Nashville Zoo is introducing two new 7-month-old cougars onto exhibit with the zoo’s resident cougar Jackson.
The two juveniles were part of a trio of cubs rescued in Washington State after they were orphaned in the wild. Jackson will be “easing into retirement,” according to a zoo spokesman. Current plans are to have the two young males available for public viewing in the afternoons beginning around 1:30.
The cubs were discovered last November near Shelton, Wash., after their mother was illegally shot. State wildlife officials worked with the Association of Zoos and Aquariums population manager for cougars to find the cubs new homes.
The first two cubs formed a strong bond, so they moved together to Nashville Zoo. The third was paired with a female cub at Houston Zoo.
“If they had been left in the wild, these cubs would have died without protection from their mother,” said Connie Philipp, director of animal collections at Nashville Zoo. “AZA works with local groups to place exotic and wild animals that are in need of homes. We had been placed on a waiting list for cougars because we knew we would have to find new animals for our exhibit as our current cougar was getting older.”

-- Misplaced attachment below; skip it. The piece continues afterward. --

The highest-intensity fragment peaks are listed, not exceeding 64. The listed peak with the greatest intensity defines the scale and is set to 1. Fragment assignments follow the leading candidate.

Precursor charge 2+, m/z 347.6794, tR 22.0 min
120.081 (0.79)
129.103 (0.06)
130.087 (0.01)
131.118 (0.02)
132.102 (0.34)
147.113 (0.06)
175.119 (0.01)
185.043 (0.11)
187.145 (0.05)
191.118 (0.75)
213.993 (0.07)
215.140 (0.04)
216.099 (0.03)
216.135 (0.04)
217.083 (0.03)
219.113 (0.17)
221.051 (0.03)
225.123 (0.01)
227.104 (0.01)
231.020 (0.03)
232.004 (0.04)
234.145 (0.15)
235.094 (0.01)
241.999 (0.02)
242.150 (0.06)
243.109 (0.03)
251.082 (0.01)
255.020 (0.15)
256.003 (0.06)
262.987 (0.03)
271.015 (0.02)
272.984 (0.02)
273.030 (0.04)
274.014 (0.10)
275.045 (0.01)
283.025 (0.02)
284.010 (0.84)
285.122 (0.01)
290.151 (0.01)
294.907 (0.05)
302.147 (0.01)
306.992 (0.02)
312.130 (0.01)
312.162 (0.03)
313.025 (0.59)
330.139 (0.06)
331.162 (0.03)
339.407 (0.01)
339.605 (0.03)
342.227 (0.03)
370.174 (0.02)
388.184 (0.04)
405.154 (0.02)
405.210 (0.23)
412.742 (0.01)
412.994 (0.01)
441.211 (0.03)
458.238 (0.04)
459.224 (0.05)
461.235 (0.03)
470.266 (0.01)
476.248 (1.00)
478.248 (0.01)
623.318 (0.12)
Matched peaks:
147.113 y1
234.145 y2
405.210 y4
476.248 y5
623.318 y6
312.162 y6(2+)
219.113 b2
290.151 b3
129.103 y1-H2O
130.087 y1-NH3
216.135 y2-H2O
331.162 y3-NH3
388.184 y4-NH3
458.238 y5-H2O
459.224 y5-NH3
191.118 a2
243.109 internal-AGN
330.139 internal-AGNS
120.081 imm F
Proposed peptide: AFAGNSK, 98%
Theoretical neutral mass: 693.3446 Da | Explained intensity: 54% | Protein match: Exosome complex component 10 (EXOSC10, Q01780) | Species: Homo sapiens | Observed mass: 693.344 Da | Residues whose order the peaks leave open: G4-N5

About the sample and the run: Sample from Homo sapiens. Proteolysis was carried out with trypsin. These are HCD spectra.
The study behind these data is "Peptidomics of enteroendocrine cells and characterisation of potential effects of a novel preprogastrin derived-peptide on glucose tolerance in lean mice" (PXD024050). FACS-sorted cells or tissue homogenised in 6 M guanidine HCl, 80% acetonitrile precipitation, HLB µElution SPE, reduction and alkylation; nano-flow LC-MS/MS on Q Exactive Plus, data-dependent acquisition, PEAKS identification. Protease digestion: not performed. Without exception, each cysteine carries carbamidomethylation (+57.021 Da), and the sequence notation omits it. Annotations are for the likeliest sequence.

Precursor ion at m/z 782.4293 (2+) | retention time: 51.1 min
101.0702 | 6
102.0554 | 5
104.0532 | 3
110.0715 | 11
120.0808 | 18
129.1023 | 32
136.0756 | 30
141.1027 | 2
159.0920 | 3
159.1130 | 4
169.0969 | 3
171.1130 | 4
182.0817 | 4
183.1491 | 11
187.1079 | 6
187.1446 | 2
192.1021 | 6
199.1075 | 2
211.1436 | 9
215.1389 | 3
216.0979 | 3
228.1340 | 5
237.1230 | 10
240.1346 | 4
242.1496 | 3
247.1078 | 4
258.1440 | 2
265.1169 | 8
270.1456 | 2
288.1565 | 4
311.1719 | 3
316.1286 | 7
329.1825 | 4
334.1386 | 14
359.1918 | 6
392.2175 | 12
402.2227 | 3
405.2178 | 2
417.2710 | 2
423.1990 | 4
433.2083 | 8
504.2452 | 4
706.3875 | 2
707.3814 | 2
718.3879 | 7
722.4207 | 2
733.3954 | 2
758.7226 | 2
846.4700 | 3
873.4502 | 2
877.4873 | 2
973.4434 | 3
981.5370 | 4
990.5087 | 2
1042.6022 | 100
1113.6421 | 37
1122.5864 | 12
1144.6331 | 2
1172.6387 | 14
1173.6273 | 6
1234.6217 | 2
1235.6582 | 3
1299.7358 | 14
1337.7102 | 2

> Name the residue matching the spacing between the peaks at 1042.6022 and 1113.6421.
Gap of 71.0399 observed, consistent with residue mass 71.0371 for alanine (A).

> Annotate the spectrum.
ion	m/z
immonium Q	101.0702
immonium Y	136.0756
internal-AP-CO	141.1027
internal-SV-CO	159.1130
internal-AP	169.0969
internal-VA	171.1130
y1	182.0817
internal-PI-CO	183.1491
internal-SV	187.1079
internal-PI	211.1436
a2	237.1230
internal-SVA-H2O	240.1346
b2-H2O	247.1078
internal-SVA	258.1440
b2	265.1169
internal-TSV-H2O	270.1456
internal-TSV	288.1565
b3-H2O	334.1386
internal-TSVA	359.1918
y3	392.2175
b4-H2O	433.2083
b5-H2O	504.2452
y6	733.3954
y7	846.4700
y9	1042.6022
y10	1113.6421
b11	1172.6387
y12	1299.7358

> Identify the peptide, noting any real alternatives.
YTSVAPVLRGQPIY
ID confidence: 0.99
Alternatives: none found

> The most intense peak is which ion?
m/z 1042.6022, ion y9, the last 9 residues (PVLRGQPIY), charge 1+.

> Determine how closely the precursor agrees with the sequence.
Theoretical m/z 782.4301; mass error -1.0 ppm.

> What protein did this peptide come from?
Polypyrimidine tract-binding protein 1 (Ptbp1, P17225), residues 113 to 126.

Cougars — also known as mountain lions, pumas or panthers — live mostly in the western United States and Canada. They are the largest of the small cat species, weighing 75 to 250 pounds and stretching 3.5 to 6.5 feet long, with a tail that is one third of their total body length.
With the exception of the Florida panthers, cougars are not listed as endangered but do face many challenges in other parts of the country due to human encroachment and habitat destruction.